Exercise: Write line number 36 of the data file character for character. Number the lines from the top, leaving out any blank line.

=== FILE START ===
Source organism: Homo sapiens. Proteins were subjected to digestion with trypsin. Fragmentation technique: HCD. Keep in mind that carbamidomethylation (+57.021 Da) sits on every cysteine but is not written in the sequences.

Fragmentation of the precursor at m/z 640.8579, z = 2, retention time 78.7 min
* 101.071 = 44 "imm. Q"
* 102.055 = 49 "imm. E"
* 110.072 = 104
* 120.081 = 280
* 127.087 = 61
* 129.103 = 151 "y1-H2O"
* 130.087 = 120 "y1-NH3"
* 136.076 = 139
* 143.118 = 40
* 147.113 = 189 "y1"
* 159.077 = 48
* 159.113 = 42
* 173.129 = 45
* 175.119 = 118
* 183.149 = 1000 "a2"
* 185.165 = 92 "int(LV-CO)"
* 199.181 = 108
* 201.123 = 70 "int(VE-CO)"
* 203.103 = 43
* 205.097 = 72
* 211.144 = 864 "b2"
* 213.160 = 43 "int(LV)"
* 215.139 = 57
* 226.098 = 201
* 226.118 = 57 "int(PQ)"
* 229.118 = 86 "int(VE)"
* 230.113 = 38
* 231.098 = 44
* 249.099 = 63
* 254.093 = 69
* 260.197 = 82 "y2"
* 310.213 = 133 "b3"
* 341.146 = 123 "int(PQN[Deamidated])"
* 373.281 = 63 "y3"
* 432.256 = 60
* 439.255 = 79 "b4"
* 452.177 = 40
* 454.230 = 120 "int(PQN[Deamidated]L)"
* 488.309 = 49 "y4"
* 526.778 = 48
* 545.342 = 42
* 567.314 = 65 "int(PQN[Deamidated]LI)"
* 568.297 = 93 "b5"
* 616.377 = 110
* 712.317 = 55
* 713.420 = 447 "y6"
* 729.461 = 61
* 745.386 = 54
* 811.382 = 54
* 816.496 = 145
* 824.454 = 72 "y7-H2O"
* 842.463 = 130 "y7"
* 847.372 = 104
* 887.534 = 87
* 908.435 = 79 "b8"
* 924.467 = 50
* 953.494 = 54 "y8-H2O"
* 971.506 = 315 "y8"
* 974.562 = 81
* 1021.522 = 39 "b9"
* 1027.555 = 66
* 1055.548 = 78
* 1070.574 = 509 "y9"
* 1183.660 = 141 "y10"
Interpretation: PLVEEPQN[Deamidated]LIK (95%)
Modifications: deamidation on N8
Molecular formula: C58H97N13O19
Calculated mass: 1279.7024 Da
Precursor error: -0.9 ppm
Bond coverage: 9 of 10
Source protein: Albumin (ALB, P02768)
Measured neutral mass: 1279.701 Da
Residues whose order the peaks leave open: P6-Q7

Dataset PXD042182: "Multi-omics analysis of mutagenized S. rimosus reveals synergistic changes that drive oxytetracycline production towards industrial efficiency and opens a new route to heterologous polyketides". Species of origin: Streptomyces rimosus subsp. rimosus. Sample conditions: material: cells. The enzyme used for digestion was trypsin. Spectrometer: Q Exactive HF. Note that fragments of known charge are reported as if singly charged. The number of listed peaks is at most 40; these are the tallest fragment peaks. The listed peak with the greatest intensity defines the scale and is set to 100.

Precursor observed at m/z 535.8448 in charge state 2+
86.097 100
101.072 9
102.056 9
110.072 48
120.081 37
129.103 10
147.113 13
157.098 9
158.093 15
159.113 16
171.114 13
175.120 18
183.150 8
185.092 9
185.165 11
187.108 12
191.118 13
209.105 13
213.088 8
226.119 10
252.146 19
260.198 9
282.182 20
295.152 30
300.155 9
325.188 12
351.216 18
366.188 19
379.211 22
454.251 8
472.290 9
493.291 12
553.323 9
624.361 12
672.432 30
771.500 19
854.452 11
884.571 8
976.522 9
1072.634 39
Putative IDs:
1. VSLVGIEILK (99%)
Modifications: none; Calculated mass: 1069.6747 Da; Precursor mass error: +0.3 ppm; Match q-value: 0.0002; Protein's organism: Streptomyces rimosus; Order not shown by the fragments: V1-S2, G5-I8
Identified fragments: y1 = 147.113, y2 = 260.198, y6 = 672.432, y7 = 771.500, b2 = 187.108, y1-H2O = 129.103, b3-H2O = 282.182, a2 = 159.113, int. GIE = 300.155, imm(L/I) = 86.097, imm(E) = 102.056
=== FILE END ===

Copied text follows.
* 373.281 = 63 "y3"